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Arch Pathol Lab Med. 1986 Jan;110(1):42-6.

Histopathology of human lymph node tularemia caused by Francisella tularensis var palaearctica.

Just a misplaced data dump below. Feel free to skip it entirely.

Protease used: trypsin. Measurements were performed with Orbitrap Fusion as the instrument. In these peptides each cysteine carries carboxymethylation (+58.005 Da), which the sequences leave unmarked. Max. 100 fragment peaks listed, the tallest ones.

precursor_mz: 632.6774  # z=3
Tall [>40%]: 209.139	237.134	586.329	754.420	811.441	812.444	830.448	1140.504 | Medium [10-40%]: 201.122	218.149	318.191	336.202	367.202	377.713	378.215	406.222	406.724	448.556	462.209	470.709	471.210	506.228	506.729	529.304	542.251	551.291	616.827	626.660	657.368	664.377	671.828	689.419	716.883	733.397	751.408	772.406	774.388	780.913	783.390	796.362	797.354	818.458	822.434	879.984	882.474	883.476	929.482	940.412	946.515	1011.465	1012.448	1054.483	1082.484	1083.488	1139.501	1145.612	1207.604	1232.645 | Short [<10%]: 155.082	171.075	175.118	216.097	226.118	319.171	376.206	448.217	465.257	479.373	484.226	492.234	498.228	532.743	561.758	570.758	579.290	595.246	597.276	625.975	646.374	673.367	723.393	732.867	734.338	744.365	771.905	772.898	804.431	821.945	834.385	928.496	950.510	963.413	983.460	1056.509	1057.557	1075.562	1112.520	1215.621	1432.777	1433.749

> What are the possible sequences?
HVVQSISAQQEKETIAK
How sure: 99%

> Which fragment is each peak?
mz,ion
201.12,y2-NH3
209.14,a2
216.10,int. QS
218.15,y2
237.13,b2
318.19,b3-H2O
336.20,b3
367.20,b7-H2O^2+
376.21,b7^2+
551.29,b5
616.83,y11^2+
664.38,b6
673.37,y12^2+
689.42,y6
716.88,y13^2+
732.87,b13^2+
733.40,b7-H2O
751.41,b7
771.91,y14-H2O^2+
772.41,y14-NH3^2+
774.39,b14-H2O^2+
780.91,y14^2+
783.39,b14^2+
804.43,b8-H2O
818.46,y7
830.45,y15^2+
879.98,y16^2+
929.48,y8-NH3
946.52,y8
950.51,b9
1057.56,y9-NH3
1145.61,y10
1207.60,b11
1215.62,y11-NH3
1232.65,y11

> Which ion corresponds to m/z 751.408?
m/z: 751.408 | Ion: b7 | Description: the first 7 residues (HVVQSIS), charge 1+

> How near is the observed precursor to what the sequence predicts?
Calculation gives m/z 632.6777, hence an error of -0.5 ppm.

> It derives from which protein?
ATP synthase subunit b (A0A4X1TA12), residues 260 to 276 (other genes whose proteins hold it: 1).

Histopathology of tularemia, caused by type-B strain, tuberculosis, and sarcoidosis were compared in lymph node biopsy specimens from ten patients with tularemia, 26 with tuberculosis, and 14 with sarcoidosis. In very early tularemia there were only reactive changes without necrosis. Abscess necrosis with or without epithelioid cell reaction was observed during the second week and caseous necrosis during the fourth week. Argyrophil fibers were absent from necrotic lesions in tularemia, but, often, also in tuberculosis. In most cases of tularemia and in half the cases of tuberculosis, the inflammatory process extended beyond the capsule of the lymph node. In some cases, tularemia could not be histologically differentiated from tuberculosis, but tularemia was always differentiated from sarcoidosis. Our series of lymph node tularemia seems to represent a milder disease than those cases published earlier. Tularemia should be considered in the differential diagnosis with tuberculosis, toxoplasmosis, and cat-scratch disease.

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